Author Topic: The Snowshoed Sibelius  (Read 166445 times)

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Don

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Re: The Snowshoed Sibelius
« Reply #20 on: April 19, 2007, 09:17:42 AM »
Thank you for bringing his piano music to my attention, Harry. Up 'till now I've not given it a second thought.

Would like to remedy that.


Then you need Olli Mustone's Ondine disc (no. 1014).  He takes good music and makes it sound wonderful.

karlhenning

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Re: The Snowshoed Sibelius
« Reply #21 on: April 19, 2007, 09:22:07 AM »
Then you need Olli Mustone's Ondine disc (no. 1014).  He takes good music and makes it sound wonderful.

A query awaits you here, Don.

Harry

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Re: The Snowshoed Sibelius
« Reply #22 on: April 19, 2007, 09:28:33 AM »
Then you need Olli Mustone's Ondine disc (no. 1014).  He takes good music and makes it sound wonderful.

Erik T on BIS also knows how to handle Sibelius's piano music, and he is a world wide expert in this field. :)

Don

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Re: The Snowshoed Sibelius
« Reply #23 on: April 19, 2007, 09:36:18 AM »
A query awaits you here, Don.

Query was answered.

Don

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Re: The Snowshoed Sibelius
« Reply #24 on: April 19, 2007, 09:38:40 AM »
Erik T on BIS also knows how to handle Sibelius's piano music, and he is a world wide expert in this field. :)


Have you heard the Mustonen disc?  What's your opinion?

karlhenning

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Re: The Snowshoed Sibelius
« Reply #25 on: April 19, 2007, 09:38:56 AM »
Kiitos, Don!

Harry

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Re: The Snowshoed Sibelius
« Reply #26 on: April 19, 2007, 09:46:24 AM »
Have you heard the Mustonen disc?  What's your opinion?

Of course I heard it, and its good, but I rate my Erik T recordings as high Don. :)

lukeottevanger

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Re: The Snowshoed Sibelius
« Reply #27 on: April 19, 2007, 09:48:43 AM »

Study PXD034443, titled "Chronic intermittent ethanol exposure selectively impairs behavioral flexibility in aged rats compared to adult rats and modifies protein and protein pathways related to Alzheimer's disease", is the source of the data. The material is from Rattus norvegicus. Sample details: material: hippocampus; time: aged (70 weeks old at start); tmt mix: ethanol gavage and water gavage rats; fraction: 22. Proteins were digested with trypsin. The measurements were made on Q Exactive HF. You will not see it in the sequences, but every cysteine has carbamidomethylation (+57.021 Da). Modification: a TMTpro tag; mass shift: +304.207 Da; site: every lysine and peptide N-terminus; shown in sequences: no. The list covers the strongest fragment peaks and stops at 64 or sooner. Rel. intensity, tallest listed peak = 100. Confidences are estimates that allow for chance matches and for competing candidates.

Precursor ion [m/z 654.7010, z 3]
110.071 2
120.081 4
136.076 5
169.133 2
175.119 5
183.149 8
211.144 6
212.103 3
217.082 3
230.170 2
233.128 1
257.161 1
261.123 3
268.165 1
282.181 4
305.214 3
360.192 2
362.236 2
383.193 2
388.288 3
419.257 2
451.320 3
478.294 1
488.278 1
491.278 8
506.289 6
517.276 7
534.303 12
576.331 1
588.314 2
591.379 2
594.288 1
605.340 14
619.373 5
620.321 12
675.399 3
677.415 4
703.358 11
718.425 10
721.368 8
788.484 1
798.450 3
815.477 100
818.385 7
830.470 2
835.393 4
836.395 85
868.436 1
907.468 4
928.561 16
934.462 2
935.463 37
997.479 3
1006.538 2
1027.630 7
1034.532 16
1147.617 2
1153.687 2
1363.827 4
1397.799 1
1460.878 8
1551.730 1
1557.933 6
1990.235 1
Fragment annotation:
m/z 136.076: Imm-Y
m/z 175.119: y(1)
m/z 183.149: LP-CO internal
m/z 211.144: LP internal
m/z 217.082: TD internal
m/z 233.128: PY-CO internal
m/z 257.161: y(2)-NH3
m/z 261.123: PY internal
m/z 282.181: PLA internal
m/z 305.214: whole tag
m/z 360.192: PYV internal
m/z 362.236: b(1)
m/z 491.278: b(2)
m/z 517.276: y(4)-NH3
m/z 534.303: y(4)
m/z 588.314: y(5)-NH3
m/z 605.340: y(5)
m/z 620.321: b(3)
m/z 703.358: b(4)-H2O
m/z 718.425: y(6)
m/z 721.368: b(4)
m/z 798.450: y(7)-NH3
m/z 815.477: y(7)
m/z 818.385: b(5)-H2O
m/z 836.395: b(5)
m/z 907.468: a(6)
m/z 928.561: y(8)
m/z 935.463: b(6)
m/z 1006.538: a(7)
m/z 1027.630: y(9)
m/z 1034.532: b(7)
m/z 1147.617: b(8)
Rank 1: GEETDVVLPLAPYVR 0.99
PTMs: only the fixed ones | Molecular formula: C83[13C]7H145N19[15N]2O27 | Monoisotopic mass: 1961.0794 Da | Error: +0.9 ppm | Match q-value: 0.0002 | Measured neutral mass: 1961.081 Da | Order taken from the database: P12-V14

Luonnotar and Tapiola are both stunning masterpieces, as good as the very best parts of his very best symphonies - in other words, they are right at the top of his output, IMO. I couldn't agree more that the more recordings one has of either of these pieces the better.

Don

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Re: The Snowshoed Sibelius
« Reply #28 on: April 19, 2007, 09:59:46 AM »
Of course I heard it, and its good, but I rate my Erik T recordings as high Don. :)

Fair enough.

Offline Siedler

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Re: The Snowshoed Sibelius
« Reply #29 on: April 19, 2007, 11:45:12 AM »
Luonnotar is indeed a gorgeous song. Que, I can recommend Isokoski's recording (with Segerstram and HPO), it's wonderfully sung by Isokoski. I heard even better is Taru Valjakka's interpretation (with Bournemouth Orchestra under Berglund's baton), but have not heard it.

Offline vandermolen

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Re: The Snowshoed Sibelius
« Reply #30 on: April 19, 2007, 12:53:52 PM »
Good news is, that the Sibelius component of that has been reissued on this Gemini two-fer.

That is VERY good news. I've heard a few versions of Luonnotar but this one is my favourite.
"Courage is going from failure to failure without losing enthusiasm" (Churchill).

Offline Dancing Divertimentian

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    probably something somebody somewhere is snickering at...wait, Schoenberg! Definitely Schoenberg! (And, let's see, does he have a disciple or two...)...
Re: The Snowshoed Sibelius
« Reply #31 on: April 19, 2007, 06:05:33 PM »
Then you need Olli Mustone's Ondine disc (no. 1014).  He takes good music and makes it sound wonderful.

Thanks for the recommendation, Don. Wouldn't mind at all adding another Ondine disc to my collection, worthy little label that it is.

Harry, I shall heed your recommendation, too!


The Jupiter and Saturn fingers are square; the ring, or Apollo, and little, or Mercury, fingers are spatula, flat and broad. The Saturn finger is full of knots. The force of the little finger on both hands is tremendous; the knuckle seems as if made of iron. -- Palmist Anne Brewster on Liszt's hands

lukeottevanger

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Re: The Snowshoed Sibelius
« Reply #32 on: April 20, 2007, 12:44:01 AM »